Melatonin is known for its regulation of circadian rhythm. Recently, studies have shown that melatonin may have a positive effect on the skeleton. By increasing age, the melatonin levels decrease, which may lead to a further imbalanced bone remodeling. We aimed to investigate whether treatment with melatonin could improve bone mass and integrity in humans. In a double-blind RCT, we randomized 81 postmenopausal osteopenic women to 1-yr nightly treatment with melatonin 1 mg (N = 20), 3 mg (N = 20), or placebo (N = 41). At baseline and after 1-yr treatment, we measured bone mineral density (BMD) by dual X-ray absorptiometry, quantitative computed tomography (QCT), and high-resolution peripheral QCT (HR-pQCT) and determined calciotropic hormones and bone markers. Mean age of the study subjects was 63 (range 56-73) yr. Compared to placebo, femoral neck BMD increased by 1.4% in response to melatonin (P < 0.05) in a dose-dependent manner (P < 0.01), as BMD increased by 0.5% in the 1 mg/day group (P = 0.55) and by 2.3% (P < 0.01) in the 3 mg/day group. In the melatonin group, trabecular thickness in tibia increased by 2.2% (P = 0.04), and volumetric bone mineral density (vBMD) in the spine, by 3.6% (P = 0.04) in the 3 mg/day. Treatment did not significantly affect BMD at other sites or levels of bone turnover markers; however, 24-hr urinary calcium was decreased in response to melatonin by 12.2% (P = 0.02). In conclusion, 1-yr treatment with melatonin increased BMD at femoral neck in a dose-dependent manner, while high-dose melatonin increased vBMD in the spine. Further studies are needed to assess the mechanisms of action and whether the positive effect of nighttime melatonin will protect against fractures.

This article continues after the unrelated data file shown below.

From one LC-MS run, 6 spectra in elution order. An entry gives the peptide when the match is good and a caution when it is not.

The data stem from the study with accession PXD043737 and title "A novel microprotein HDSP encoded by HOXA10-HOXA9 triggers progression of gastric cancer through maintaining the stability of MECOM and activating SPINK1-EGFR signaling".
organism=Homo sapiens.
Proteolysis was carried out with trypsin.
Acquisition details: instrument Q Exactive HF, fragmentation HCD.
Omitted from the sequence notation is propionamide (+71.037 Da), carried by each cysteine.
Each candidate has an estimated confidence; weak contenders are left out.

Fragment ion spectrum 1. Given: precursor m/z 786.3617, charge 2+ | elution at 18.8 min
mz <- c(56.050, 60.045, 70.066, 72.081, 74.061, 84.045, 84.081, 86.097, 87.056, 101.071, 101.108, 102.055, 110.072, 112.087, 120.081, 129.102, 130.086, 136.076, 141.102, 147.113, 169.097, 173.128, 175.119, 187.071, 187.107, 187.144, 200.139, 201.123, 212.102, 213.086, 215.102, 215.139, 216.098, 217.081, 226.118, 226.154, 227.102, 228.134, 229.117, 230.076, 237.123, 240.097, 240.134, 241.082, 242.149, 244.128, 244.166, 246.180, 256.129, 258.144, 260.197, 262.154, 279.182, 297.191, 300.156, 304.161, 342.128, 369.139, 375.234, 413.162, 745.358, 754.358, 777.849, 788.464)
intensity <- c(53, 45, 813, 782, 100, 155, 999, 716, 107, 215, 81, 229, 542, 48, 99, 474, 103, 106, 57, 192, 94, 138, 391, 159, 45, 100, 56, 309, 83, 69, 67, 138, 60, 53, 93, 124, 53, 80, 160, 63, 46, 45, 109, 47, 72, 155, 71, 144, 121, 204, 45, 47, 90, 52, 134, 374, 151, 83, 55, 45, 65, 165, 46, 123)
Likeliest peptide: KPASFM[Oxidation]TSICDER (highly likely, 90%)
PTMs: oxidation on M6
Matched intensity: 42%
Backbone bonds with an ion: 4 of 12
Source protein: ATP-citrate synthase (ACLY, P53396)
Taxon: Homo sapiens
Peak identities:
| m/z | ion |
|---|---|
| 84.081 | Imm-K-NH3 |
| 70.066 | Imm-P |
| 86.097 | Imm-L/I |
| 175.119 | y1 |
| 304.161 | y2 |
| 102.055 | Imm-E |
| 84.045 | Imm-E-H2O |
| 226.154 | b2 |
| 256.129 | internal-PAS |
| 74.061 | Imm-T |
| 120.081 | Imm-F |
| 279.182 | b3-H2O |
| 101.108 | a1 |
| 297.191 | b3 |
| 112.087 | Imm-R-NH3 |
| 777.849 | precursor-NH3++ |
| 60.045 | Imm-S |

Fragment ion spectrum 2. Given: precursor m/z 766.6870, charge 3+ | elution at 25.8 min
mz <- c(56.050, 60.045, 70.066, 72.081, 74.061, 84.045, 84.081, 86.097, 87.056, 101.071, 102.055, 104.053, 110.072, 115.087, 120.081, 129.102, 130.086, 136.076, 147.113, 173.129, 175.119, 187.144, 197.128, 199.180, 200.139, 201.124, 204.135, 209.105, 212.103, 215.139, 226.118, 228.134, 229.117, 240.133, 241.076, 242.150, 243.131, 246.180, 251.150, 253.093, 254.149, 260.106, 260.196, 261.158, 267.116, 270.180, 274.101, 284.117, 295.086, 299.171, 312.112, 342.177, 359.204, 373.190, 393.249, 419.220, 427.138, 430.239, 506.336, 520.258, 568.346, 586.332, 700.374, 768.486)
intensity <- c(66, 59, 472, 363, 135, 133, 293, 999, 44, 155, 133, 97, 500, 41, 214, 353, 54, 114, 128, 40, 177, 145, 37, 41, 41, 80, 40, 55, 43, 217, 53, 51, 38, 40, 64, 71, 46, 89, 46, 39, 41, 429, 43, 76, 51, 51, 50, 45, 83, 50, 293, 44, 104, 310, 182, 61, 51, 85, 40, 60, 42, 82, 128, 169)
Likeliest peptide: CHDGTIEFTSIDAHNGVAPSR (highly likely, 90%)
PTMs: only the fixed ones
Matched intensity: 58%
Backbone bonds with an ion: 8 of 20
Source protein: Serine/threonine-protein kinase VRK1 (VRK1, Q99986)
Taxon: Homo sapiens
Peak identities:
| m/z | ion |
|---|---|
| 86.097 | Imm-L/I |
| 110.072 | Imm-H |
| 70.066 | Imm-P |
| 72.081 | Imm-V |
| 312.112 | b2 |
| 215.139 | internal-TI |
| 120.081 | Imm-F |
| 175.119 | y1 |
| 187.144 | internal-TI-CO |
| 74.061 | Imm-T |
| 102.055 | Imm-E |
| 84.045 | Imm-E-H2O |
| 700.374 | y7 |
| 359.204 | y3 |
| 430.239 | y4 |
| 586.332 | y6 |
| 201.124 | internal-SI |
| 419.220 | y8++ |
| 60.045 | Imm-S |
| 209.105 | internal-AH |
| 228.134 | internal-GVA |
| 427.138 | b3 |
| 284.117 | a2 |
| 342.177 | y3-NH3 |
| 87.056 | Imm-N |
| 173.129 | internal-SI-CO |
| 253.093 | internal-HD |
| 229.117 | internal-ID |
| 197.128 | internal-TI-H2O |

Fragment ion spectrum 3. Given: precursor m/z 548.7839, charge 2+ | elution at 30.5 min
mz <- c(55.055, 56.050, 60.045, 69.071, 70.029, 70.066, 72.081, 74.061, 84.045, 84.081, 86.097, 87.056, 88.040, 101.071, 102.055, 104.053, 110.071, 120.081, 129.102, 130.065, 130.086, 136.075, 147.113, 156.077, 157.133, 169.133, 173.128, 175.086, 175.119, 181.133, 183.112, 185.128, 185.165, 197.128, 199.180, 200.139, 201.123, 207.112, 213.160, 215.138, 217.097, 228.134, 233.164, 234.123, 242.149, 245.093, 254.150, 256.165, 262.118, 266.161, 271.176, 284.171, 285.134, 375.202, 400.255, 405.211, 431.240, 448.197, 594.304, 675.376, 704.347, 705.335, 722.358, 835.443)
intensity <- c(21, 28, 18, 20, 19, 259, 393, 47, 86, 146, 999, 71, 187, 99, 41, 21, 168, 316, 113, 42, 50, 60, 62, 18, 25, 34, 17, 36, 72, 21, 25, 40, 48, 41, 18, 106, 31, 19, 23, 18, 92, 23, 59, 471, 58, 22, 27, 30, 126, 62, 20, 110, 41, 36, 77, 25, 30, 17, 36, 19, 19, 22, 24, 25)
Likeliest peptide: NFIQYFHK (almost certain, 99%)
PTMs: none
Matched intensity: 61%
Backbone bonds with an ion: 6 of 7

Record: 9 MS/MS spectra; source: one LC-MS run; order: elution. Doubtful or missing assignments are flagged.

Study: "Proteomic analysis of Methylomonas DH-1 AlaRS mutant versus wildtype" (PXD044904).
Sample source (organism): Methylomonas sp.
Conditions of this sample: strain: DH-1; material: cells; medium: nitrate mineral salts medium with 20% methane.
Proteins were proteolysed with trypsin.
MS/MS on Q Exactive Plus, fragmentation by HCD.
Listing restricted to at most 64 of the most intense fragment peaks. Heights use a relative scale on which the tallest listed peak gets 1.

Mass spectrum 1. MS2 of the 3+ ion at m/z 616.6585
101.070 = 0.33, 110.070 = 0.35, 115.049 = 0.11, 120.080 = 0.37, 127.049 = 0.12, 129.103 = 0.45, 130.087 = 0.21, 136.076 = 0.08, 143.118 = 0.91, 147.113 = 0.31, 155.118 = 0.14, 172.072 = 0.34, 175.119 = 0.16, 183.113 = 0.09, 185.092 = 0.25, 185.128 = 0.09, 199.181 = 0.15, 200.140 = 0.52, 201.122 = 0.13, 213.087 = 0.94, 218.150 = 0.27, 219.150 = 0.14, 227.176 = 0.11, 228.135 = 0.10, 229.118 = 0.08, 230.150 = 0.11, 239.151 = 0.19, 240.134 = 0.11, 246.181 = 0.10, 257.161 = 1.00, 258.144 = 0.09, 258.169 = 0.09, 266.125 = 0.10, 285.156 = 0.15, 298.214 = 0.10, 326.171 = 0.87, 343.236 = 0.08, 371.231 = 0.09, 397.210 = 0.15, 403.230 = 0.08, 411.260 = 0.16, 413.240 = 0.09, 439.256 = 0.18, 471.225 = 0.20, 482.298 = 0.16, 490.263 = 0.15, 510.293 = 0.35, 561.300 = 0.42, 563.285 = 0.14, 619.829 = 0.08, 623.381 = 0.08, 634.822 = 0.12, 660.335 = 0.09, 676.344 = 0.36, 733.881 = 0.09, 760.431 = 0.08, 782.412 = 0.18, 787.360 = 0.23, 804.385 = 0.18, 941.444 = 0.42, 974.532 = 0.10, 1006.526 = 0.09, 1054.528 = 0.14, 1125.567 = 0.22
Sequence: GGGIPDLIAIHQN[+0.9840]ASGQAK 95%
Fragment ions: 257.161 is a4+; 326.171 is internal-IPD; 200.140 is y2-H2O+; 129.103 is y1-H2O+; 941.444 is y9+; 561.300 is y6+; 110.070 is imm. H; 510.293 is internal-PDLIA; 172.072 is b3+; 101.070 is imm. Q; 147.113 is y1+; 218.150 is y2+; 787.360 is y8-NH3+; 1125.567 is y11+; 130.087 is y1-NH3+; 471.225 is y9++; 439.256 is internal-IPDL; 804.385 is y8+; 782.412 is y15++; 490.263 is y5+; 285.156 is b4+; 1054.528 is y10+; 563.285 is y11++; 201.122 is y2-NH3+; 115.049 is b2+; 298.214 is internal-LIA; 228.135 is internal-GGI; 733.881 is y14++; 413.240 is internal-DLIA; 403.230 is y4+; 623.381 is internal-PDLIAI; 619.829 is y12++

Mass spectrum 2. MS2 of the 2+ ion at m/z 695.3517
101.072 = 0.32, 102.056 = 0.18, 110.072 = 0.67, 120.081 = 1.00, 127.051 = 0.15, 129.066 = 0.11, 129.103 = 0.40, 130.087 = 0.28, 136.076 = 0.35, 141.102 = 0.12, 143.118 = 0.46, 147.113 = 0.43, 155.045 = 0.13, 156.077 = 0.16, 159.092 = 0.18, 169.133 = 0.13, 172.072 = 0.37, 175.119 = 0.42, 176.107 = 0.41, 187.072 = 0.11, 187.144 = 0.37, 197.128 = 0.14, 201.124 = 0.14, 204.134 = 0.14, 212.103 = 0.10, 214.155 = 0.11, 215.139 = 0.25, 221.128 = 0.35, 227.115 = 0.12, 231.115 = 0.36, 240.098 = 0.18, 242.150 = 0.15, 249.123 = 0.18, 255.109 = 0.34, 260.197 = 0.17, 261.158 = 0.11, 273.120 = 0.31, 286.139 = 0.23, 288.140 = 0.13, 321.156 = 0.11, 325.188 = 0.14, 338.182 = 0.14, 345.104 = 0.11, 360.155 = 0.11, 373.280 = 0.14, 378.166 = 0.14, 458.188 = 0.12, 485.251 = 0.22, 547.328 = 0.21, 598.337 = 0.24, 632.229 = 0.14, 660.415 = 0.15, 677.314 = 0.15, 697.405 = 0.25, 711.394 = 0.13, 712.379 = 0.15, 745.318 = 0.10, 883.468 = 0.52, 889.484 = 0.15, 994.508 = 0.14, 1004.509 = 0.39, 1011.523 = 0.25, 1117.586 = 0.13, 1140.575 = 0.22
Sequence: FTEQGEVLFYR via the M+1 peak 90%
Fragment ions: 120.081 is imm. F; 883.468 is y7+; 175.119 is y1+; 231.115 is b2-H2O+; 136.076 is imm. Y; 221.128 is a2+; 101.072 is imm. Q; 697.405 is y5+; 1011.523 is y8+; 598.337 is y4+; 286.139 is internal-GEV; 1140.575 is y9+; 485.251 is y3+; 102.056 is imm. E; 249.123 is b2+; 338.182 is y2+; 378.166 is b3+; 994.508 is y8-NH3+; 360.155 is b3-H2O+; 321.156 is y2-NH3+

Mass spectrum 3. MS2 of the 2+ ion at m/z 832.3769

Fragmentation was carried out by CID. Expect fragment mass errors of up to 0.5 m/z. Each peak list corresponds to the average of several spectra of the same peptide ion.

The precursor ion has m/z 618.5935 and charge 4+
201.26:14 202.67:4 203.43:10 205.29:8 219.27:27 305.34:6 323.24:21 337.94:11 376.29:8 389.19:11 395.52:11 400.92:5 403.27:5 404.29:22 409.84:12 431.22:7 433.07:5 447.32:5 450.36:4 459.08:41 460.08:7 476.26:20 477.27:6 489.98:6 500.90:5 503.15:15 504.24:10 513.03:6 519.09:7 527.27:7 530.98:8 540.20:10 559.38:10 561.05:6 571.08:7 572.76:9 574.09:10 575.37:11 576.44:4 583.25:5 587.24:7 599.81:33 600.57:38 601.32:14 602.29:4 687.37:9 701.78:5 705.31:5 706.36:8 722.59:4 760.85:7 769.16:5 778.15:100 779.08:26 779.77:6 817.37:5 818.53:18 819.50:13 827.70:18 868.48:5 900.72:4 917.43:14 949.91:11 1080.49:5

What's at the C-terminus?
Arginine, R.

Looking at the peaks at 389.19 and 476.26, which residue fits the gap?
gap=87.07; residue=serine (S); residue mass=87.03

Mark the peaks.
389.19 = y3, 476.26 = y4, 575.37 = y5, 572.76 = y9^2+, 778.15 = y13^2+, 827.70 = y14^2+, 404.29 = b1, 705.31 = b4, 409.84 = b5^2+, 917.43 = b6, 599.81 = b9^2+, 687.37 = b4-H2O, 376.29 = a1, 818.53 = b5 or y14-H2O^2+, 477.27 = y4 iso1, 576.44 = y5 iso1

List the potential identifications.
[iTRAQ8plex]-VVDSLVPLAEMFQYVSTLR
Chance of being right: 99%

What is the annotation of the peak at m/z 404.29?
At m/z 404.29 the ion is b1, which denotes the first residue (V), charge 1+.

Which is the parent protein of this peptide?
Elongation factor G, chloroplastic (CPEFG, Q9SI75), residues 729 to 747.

Keywords: bone mineral density; clinical trial; melatonin; osteoporosis; postmenopausal women.
© 2015 John Wiley & Sons A/S. Published by John Wiley & Sons Ltd.